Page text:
Which Way from Here?

Katie Holmes in the ill-fated production of Theresa Rebeck’s “Dead Accounts.” | JOAN MARCUS

Katie Holmes in the ill-fated production of Theresa Rebeck’s “Dead Accounts.” | JOAN MARCUS

The crash and burn of Theresa Rebeck’s “Dead Accounts” after 27 previews and 44 regular performances, playing to houses filled to as little as a quarter of capacity and seven weeks shy of its promoted “limited engagement,” raises questions not about the fate of Broadway — so often referred to as the “fabulous invalid” — but to its current business models.

Despite the recent spate of plays starring TV or movie stars that have received tepid reviews and either closed or are limping along, that approach continues to flourish. Even as Broadway raked in a record-breaking $1.14 billion in the 2011/ 2012 season, more than one-third of that went to established shows that are big hits with tourists and presumably, like “The Book of Mormon,” have not exhausted their broad New York-region audience.

The failure of “Dead Accounts” prompts thinking about Broadway, the business

It’s called show “business,” so someone hopes to make money at it. In another industry, an algorithm might have been developed to quantify the appeal of a star before committing to a production. But Broadway is a business that deals in gut feelings and emotion and so, as in Hollywood, the potential to misread an audience and a venture’s viability leads to many shows that never recoup their investments.

When intuition rules, there can, of course, be spectacular surprises — and that’s a big part of what gives Broadway its popular appeal — but the situation is also ripe for disaster. The only reason people keep investing is that the occasional runaway hit can make producers very rich. Broadway is more analogous to gambling than virtually any other business, except that on the Great White Way the house plays with its own money — something, you’ll remember, that Max Bialystock in “The Producers” always warned against.

I had intended to review “Dead Accounts” before its demise, but now I’m left with the opportunity to examine the show as emblematic of the larger challenges facing Broadway in 2013. Theresa Rebeck’s work is at best facile and shallow, though it can be entertaining. “Seminar,” while not much of a play, was at least funny. The TV series “Smash” is a model of improbable characters and situations that are downright laughable to anyone with a working knowledge of theater. Still as train-wreck TV, it has its campy appeal — and it’s free.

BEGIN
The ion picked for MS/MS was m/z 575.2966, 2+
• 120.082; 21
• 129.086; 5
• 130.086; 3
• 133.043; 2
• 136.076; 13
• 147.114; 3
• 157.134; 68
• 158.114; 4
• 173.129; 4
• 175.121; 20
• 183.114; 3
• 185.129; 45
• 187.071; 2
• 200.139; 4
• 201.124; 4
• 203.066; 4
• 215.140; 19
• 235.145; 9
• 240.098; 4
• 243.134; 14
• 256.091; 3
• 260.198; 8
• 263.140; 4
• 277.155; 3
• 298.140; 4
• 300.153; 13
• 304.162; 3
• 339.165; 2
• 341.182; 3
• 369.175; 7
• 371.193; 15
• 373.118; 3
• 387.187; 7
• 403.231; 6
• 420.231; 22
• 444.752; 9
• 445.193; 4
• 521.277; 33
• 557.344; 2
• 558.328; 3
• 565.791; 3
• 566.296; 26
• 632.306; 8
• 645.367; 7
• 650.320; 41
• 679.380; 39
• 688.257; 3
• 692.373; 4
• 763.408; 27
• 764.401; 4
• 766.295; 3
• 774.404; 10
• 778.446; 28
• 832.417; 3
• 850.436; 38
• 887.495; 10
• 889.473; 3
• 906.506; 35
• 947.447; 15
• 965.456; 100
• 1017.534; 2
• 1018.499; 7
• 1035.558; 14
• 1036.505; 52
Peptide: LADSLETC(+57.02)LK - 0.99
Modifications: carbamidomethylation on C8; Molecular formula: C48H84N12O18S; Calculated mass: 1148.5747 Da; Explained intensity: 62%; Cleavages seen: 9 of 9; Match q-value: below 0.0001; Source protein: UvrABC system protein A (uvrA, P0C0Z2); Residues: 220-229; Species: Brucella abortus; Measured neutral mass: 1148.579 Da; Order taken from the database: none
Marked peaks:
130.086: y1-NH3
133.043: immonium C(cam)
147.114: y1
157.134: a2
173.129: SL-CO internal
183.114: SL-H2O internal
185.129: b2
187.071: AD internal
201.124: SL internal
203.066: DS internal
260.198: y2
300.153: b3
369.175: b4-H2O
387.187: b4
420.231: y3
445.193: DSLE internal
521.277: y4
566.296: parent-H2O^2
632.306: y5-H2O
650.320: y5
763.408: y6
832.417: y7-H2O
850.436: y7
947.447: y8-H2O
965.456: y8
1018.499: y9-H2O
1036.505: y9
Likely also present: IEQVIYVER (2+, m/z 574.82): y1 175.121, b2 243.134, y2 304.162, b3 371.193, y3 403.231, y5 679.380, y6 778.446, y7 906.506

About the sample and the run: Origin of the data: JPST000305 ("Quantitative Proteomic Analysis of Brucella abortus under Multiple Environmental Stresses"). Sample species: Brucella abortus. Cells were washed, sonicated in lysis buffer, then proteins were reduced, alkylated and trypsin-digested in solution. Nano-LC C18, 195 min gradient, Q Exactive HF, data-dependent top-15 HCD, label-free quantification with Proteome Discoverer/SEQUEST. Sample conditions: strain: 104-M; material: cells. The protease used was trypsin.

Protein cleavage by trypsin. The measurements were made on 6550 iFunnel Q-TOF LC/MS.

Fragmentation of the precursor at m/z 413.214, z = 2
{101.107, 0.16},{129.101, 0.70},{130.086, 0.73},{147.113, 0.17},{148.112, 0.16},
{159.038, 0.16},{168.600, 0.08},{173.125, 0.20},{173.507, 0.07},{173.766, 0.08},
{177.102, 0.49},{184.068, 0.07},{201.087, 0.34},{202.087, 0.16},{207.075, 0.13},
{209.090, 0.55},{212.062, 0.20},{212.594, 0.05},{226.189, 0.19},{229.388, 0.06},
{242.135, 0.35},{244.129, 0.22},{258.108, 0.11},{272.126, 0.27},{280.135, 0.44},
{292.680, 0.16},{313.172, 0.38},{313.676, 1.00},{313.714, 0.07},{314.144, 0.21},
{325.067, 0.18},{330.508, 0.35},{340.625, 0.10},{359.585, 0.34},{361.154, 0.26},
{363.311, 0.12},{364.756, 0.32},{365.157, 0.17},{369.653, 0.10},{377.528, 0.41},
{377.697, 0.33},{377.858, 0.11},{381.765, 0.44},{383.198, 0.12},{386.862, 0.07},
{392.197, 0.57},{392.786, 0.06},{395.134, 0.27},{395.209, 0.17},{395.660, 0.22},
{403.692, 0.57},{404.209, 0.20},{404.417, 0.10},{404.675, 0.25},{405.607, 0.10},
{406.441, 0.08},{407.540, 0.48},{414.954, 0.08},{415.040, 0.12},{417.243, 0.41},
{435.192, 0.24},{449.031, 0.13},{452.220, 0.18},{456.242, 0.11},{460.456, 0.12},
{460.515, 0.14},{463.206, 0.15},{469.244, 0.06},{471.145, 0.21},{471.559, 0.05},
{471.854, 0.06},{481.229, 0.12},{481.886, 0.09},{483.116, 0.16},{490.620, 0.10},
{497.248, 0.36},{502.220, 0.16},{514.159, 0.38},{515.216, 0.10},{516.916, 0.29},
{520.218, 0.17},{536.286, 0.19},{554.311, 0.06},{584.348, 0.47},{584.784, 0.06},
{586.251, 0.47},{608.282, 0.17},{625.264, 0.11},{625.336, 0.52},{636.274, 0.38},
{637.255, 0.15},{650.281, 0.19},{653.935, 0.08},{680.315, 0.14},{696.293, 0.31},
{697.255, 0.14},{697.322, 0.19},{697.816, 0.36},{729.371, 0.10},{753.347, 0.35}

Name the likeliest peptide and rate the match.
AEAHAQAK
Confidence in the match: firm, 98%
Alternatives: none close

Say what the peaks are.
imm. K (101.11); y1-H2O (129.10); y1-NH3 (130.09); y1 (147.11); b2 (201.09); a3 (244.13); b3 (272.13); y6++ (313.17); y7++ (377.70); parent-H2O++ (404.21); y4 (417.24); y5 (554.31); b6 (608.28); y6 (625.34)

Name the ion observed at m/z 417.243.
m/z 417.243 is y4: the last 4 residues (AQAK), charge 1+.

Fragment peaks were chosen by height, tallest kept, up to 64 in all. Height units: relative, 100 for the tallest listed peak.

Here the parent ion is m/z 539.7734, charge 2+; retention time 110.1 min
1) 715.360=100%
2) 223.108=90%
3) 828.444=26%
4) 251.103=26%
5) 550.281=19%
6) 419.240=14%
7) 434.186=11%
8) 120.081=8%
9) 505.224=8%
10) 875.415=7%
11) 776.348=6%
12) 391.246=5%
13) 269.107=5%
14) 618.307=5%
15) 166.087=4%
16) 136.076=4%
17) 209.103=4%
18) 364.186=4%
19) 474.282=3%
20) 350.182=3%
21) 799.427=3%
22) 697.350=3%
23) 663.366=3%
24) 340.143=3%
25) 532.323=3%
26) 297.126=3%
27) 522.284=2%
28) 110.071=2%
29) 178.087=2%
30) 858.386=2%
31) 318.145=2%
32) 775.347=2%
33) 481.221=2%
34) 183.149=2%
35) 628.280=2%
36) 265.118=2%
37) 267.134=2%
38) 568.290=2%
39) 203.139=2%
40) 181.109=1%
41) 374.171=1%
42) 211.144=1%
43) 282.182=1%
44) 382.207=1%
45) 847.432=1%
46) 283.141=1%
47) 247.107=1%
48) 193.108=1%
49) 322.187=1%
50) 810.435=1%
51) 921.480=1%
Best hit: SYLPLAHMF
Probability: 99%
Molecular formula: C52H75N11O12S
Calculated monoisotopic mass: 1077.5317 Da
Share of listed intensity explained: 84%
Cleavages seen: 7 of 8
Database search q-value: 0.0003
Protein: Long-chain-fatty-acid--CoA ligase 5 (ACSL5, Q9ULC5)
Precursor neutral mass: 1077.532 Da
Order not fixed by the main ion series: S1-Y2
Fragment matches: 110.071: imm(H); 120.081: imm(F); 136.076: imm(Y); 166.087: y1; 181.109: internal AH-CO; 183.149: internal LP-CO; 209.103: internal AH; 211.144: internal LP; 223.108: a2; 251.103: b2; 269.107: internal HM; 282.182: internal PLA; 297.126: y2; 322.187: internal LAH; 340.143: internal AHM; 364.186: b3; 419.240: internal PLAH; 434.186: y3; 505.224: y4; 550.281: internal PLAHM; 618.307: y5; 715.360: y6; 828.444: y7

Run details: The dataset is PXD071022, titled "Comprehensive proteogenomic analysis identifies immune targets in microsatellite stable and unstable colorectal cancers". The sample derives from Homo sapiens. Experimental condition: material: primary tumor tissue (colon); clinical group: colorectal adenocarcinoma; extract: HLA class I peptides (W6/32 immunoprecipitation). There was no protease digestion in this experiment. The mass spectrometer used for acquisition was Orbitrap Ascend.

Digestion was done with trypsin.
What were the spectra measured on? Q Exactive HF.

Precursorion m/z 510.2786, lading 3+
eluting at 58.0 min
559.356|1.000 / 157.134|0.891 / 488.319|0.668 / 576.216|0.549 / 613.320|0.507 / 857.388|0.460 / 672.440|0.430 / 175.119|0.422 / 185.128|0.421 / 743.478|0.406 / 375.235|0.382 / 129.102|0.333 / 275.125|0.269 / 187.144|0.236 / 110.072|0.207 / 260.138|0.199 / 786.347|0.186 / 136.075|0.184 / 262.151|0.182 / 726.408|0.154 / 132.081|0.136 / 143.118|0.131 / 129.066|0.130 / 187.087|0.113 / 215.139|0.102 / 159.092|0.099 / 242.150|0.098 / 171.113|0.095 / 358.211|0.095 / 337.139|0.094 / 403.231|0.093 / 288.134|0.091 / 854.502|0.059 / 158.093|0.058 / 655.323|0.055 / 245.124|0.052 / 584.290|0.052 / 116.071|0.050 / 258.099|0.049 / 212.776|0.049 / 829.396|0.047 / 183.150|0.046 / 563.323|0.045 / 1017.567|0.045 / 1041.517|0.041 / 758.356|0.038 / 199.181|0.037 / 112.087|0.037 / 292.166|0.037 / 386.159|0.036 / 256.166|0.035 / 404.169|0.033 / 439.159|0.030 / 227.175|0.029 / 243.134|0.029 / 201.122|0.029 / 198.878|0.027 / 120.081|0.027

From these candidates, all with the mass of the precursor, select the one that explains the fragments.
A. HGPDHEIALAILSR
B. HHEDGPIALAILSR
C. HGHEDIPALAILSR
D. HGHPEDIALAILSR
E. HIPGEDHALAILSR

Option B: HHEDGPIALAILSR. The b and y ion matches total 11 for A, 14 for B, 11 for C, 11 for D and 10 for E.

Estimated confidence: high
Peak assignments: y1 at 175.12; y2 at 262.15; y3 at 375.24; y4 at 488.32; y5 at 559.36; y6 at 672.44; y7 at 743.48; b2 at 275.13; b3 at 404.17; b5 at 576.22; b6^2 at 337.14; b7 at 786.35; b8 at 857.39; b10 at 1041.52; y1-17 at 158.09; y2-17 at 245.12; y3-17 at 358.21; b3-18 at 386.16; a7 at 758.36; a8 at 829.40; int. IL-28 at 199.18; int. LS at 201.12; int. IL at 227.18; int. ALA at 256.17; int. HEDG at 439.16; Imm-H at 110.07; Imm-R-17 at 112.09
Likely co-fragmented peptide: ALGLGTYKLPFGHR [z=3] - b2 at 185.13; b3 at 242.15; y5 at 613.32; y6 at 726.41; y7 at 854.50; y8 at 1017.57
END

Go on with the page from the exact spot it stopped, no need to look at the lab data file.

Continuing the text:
“Dead Accounts,” on the other hand, was a largely undeveloped play that asked whether or not a banker who stole $27 million should get away with it. It wasn’t just badly written, it was a bore. Evidently, producers thought they could score a success drawing only on the one percent, the only crowd who could warm to such a character.

Ricky Martin in the revival of “Evita,” which closes on January 26. | RICHARD TERMINE

Ricky Martin in the revival of “Evita,” which closes on January 26. | RICHARD TERMINE

Katie Holmes, the show’s marquee-value star, had recently gathered some curiosity points through her divorce from Tom Cruise, but is that enough to get anyone to plop down a top ticket price of $147 to see her live rather than on a magazine cover or “TMZ”? (That, by the way, is the premise of “Chicago,” in which an acquitted murderess ends up in vaudeville to titillate the hoi polloi. That show has been a revolving door of stars — and it has the heft to pull it off.) Celebrity scandal is now so commonplace and so widely broadcast that showcasing a star at the center of it hardly seems like a viable business strategy.

One certainly didn’t go see Holmes for her acting. She has come a long way from her bland performance in “All My Sons,” but Rebeck’s play makes such light demands on her as an actress that a furrowed brow and a concerned tone were all that were required of her. Surrounding her with such theatrical stalwarts as Norbert Leo Butz, Jayne Houdyshell, and Josh Hamilton helped, but under Jack O’Brien’s disengaged direction, they were left to doing familiar performances we’ve seen from each of them. The only reason to cast TV actress Judy Greer must have been to make Holmes look marginally more competent. Greer’s was a completely unanimated performance. Like many TV and film actors, she just went dead when it wasn’t her turn to speak. Once the excitement of seeing Holmes wore off — about five minutes in — there was nothing to keep audiences engaged.

A good product will attract an audience. But a good product is built from a winning array of attributes. Based on her roles in “The Help” and “Zero Dark Thirty,” Jessica Chastain is a hot film star. Does that mean that enough people want to see her in an old adaptation of a Henry James novel, “The Heiress,” to make it profitable?

When the revival of “Evita,” powered by a magnetic but miscast Ricky Martin, closes on January 26, it may barely make back its investment, and if it does it will be because his star power trumped the weakness in the production. Whatever you think of them, “War Horse,” “Once.” “Annie,” “Newsies,” “Wicked,” “Spider-Man,” “The Lion King,” and “Book of Mormon” continue to play at or near capacity with no stars. A viable product finds its audience. The challenge for Broadway is marrying product and audience.

The brand identity of a star is just one element in making a hit show. People buy brands again and again because they know what they’re getting and they have an emotional connection to them. It may seem callous to talk of living, breathing actors in that way, but producers must — and do — if they are serious about making money. The object lesson of not doing that is only too obvious. A weak brand and a faltering concept result in horrid product, which is why “Dead Accounts” was DOA.